Marasco v. Wadsworth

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[L.A. No. 30735. Supreme Court of California. April 26, 1978.]

RUTH MARASCO, Plaintiff and Appellant, v. ROSE ANN WADSWORTH, Defendant and Respondent

(Opinion by Manuel, J., expressing the unanimous opinion of the court.)

COUNSEL

Olney, Levy, Kaplan & Tenner, Jack Tenner, James R. Tucker and Arthur D. Warren for Plaintiff and Appellant.

Spray, Gould & Bowers, Daniel O. Howard and Michael R. Brown for Defendant and Respondent.

OPINION

MANUEL, J.

Plaintiff appeals from a judgment entered after defendant's demurrer to an amended complaint was sustained without leave to amend on the ground that the statute of limitations barred the action. We reverse.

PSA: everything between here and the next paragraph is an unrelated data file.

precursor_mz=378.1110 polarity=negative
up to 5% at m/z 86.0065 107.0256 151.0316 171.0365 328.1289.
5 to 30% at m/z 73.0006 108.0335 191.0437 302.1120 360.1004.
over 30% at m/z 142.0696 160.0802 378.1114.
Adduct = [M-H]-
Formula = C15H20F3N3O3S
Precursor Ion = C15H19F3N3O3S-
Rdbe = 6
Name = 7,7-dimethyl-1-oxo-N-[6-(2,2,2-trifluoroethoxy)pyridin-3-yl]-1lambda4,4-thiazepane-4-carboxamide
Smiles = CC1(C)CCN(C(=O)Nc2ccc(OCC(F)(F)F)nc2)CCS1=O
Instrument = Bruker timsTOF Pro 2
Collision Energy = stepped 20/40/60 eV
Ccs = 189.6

On December 4, 1972, plaintiff Marasco filed suit against Frank Penegar and Does I through XX for wrongful death caused by an automobile accident. The complaint alleged that on December 14, 1971, Penegar was the driver of a car whose registered owners were Does I through X, and that Russell, plaintiff's decedent, was a passenger in an automobile driven by substituted defendant Rose Ann Wadsworth. The complaint further alleged that "... defendants and each of them so [21 Cal. 3d 85] negligently and carelessly drove, operated, maintained, controlled and entrusted their vehicle as to collide with the rear of the vehicle in which plaintiff was riding[,] ... forcing it to collide with the vehicle ahead of it ... [and] ... as a direct and proximate result of the hereinabove described conduct, plaintiff's decedent Maude E. Russell received injuries resulting in her death. ..."